However, only a few studies have combined different markers together. In patients with sole 13q−, more than 20% present with U-IGHV status, and these patients have lower overall survival (OS) than patients carrying M-IGHV;[7] similar results have been found in 11q− and 17p− patients.[8] These studies indicate that multiple prognostic factors should be taken under consideration to design treatment and predict clinical outcome, and thus a comprehensive CLL prognostic index (CLL-PI) is necessary.[9]

In addition, CLL is rare in Asians, and the characteristics of CLL patients among an Asian population may not be similar to those in a Caucasian population. The incidence rates of CLL are approximately 80% lower among Asians compared to Caucasians,[10] and the difference in incidence rates between Asian immigrants and Western locals is maintained in all age groups and over time,[11] which suggests that genetic factors outplay environmental factors to give lower CLL rates in Chinese.

In the present study, we took a single-institutional cohort of Chinese patients with CLL and evaluated the prognostic role of conventional biomarkers, as well as cytogenetic abnormalities, to identify the most valuable prognosticators regarding the time to first treatment (TTFT). Subsequently, we integrated data from the traditional staging system, cytogenetic lesions, and IGHV mutational status in a new prognostic scoring system, the CLL-PI. We propose a new method to better predict the TTFT of patients with CLL.


  Methods Top


Patients

A total of 406 treatment-naive CLL patients who were patients at the Institute of Hematology and Blood Disease Hospital between July 2007 and January 2015 were included in this study. The diagnosis in each case was confirmed according to the World Health Organization classification.[12] Evidence of persistent lymphocytosis and a compatible immunophenotype were required for diagnosis. In all cases, an immunophenotypic analysis was performed by flow cytometry, including CD19, CD5, CD22, CD23, CD38, CD25, CD103, CD11c, FMC7, BCL2, CD10, CD20, and surface immunoglobulins κ and λ. All patients enrolled gave informed consent in accordance with requirements of the Declaration of Helsinki, and the research project was approved by the Institutional Ethics Review Boards. For this study, clinical follow-up data were available until the beginning of February 2015.

Fluorescence in situ hybridization and immunoglobulin heavy chain variable mutational analysis

I-FISH was performed on standard cytogenetic preparations as previously reported.[5],[13],[14] The CLL FISH panel included probes for the chromosome 12 centromere (CEP12), 13q14.3 (LSI RB1), 14q32 (LSI IGHC/IGHV), 17p13 (LSI TP53), 11q22 (LSI ATM), and LSI CCND1/IGH. A dual-color, dual-fusion translocation probe was used to exclude the possibility of mantle cell lymphoma in the case of t(14q32)-positive results. All probes were Vysis FISH products (Abbott Molecular, Abbott Park, IL, USA). Signal screening was carried out on at least 200 cells with well-delineated signals. The cutoff points for positive values (mean of normal control + 3 standard deviation) determined from samples of ten cytogenetically normal people were as follows: 7.5% for CEP 12, 20.0% for deletion of TP53, 6.5% for the deletion of RB1 and ATM, and 4.5% for IgH translocation and CCND1/IGH. IGHV mutation was performed as previously reported.[15],[16] Sequence homology ≤98% from the corresponding germ line gene was considered M-IGHV, as opposed to U-IGHV.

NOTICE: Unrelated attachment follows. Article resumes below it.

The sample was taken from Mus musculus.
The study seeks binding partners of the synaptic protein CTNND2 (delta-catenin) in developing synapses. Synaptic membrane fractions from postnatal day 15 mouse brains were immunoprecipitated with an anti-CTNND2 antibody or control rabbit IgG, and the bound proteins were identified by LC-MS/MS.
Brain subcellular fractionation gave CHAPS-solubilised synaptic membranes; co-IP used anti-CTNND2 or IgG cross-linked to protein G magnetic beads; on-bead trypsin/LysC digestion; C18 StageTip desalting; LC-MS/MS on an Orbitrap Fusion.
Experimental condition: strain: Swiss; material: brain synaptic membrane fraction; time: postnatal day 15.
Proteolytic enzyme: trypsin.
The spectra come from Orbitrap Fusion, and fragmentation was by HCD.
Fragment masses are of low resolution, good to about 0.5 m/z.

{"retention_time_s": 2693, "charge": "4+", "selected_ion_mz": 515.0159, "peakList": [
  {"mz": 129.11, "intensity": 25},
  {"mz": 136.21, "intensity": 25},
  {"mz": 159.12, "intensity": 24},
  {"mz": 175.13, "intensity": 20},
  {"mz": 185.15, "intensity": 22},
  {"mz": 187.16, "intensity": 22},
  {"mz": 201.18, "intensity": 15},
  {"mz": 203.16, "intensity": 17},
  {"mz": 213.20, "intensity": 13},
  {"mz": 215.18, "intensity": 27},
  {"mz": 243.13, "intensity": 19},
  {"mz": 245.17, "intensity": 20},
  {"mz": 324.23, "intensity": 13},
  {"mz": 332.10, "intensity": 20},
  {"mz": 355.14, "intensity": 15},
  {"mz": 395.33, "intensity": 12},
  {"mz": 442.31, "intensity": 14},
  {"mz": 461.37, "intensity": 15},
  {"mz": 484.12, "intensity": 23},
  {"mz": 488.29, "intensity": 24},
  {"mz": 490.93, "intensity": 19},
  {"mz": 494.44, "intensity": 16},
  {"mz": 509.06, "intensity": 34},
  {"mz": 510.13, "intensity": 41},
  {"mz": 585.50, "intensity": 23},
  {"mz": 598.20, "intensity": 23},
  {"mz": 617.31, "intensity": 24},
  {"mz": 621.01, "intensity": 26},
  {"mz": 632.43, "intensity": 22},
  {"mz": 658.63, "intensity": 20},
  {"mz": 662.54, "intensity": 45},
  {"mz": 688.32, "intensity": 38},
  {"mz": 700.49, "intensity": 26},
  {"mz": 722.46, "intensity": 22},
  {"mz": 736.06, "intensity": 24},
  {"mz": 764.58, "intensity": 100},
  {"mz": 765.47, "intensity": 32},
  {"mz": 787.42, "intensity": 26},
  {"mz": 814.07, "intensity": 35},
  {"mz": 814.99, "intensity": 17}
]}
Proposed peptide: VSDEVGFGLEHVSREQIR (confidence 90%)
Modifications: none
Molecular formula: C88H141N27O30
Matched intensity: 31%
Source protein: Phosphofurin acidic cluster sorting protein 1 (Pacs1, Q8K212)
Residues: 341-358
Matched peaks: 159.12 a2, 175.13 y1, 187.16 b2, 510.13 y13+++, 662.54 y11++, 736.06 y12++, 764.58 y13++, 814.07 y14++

Survival and statistical analysis

Categorical variables were compared by the Chi-square test, and continuous variables were compared by the Mann-Whitney test. The TTFT was defined as the time from the date of diagnosis to the date of the initiation of the first treatment or the death or last follow-up at which the patient was known to be untreated. The OS was defined as the time from the date of diagnosis to the date of death or last follow-up. Kaplan-Meier methodology and log-rank test were undertaken for survival analyses using the SPSS statistical software package (version 19.0, IBM, New York, USA). Cox regression models were used to estimate hazard ratios (HRs). All tests were two sided. An effect was considered statistically significant if the P ≤ 0.05.


  Results Top


Clinical characteristics of chronic lymphocytic leukemia population

A total of 406 CLL patients constituted the population of the study. The patients' characteristics are summarized in [Table 1]. The median follow-up time was 45 (2-288) months, median TTFT was 38 (95% confident interval [CI]: 29-47) months, and 3-year cumulative probability of receiving treatment was 51.0%; the median estimated OS was 128 (95% CI: 108-147) months, and the 5-year OS was 80% [Supplementary Figure 1a and Figure 1b].[Additional file 1]
Table 1: Clinical and biologic characteristics of chronic lymphocytic leukemia population, cohort, and CLL - PI class of risk patients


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Univariate analysis and multivariate analysis of time to first treatment

As a preliminary step to the development of a prognostic model, we assessed the independent prognostic value of traditional staging systems and the biologic variables such as FISH analysis, IGHV mutational status, CD38 levels, and some common clinical features.

In our cohort, trisomy 12 failed to predict TTFT, and we thus did not consider it in further analyses. Other cytogenetic abnormalities detected by FISH, IGHV mutational status, and elevated levels of lactate dehydrogenase (LDH) were prognostic factors for treatment [Figure 1]. Specifically, patients with 11q−, 17p−, U-IGHV, CD38+ , and elevated LDH levels tended to have a shorter TTFT.